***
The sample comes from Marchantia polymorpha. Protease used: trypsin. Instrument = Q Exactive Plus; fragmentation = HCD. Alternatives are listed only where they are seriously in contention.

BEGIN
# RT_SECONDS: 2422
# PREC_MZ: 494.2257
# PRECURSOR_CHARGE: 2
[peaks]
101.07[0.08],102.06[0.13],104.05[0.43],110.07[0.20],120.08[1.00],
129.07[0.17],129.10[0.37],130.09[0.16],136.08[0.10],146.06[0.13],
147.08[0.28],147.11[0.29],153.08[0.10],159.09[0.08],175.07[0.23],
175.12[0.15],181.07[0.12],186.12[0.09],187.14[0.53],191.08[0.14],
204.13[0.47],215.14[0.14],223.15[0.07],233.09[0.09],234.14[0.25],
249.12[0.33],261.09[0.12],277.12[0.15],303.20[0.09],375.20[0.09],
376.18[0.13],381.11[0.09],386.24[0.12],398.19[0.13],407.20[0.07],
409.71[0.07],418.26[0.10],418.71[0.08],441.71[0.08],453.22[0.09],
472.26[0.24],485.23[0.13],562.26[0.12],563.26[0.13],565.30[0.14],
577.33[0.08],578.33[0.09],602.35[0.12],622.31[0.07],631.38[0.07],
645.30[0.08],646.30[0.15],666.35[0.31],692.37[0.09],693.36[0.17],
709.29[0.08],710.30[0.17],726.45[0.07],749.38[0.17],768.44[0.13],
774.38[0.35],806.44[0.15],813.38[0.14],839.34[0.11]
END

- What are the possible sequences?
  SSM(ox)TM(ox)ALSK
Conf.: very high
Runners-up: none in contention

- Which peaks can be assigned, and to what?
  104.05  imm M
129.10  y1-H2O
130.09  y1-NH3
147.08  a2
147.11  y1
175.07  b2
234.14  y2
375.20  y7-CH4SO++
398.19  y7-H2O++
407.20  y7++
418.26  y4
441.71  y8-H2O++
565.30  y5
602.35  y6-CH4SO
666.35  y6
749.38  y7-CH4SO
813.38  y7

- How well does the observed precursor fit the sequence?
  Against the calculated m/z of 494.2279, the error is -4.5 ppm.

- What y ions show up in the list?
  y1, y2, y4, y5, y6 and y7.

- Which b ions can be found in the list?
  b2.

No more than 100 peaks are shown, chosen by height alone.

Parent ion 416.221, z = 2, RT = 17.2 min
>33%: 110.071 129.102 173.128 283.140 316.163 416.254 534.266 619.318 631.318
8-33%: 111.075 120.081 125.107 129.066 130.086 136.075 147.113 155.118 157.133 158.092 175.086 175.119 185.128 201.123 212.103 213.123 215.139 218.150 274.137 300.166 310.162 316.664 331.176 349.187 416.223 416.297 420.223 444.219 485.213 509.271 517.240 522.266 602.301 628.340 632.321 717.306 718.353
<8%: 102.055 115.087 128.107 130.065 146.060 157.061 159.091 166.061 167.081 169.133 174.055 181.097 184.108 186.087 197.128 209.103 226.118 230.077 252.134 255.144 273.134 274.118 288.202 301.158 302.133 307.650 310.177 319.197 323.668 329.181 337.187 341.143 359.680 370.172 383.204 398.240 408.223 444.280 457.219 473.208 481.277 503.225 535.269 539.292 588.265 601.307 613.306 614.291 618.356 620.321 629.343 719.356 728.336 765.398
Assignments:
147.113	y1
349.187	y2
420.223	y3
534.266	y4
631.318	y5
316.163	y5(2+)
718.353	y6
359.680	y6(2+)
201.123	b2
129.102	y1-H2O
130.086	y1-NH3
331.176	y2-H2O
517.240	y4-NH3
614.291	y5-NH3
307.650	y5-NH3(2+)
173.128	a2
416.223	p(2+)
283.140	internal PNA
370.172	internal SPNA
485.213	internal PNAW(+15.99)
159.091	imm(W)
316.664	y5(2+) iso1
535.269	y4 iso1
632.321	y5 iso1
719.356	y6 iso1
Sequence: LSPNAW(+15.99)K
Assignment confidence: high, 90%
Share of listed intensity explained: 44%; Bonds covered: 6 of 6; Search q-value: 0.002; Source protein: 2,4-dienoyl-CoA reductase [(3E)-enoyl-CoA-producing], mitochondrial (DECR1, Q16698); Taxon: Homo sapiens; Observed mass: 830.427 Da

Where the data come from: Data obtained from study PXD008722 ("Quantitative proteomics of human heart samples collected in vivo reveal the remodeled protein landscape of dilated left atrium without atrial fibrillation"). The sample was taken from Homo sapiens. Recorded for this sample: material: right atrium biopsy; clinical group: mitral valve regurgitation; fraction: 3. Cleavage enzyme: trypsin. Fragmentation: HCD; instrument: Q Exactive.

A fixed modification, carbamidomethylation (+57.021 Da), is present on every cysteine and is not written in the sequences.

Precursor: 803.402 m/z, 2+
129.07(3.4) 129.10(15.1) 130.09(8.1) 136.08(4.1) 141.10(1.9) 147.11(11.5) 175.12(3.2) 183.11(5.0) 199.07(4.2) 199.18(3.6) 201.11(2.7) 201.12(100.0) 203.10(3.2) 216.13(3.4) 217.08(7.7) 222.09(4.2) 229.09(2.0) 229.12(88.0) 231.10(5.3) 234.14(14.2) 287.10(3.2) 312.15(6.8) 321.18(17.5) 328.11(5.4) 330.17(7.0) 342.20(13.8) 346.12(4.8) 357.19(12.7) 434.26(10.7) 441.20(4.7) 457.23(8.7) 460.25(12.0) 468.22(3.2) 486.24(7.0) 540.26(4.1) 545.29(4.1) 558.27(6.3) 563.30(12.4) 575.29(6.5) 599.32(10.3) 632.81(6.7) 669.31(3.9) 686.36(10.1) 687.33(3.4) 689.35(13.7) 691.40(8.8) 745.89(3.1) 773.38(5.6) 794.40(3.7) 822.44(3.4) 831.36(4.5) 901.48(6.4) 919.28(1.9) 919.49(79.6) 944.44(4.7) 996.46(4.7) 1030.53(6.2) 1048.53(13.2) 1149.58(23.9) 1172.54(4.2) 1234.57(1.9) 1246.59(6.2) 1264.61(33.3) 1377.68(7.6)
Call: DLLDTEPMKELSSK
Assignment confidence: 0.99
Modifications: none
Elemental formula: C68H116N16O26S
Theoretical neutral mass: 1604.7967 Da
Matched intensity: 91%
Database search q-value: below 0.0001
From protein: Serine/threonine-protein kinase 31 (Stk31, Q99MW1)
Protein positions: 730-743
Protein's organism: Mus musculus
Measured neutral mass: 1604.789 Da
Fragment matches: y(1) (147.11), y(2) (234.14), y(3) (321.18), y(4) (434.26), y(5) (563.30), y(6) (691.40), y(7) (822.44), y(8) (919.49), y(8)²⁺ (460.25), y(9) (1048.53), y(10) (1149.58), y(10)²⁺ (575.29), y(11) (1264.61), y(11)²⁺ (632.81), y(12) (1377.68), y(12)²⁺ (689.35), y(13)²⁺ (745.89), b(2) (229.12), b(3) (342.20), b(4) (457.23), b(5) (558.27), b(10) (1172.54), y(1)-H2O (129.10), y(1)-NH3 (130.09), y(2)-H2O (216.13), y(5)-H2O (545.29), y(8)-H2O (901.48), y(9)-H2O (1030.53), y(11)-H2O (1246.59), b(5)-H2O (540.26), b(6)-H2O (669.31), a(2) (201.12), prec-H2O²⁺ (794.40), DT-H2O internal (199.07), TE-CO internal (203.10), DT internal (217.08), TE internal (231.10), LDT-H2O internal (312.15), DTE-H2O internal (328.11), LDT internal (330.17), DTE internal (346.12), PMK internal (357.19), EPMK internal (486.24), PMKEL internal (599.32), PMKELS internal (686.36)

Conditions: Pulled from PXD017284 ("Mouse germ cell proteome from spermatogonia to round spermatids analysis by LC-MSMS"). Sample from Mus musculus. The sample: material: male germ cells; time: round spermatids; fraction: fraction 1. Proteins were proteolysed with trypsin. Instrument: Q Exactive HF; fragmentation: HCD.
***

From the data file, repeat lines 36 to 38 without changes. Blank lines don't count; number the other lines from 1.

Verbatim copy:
418.26  y4
441.71  y8-H2O++
565.30  y5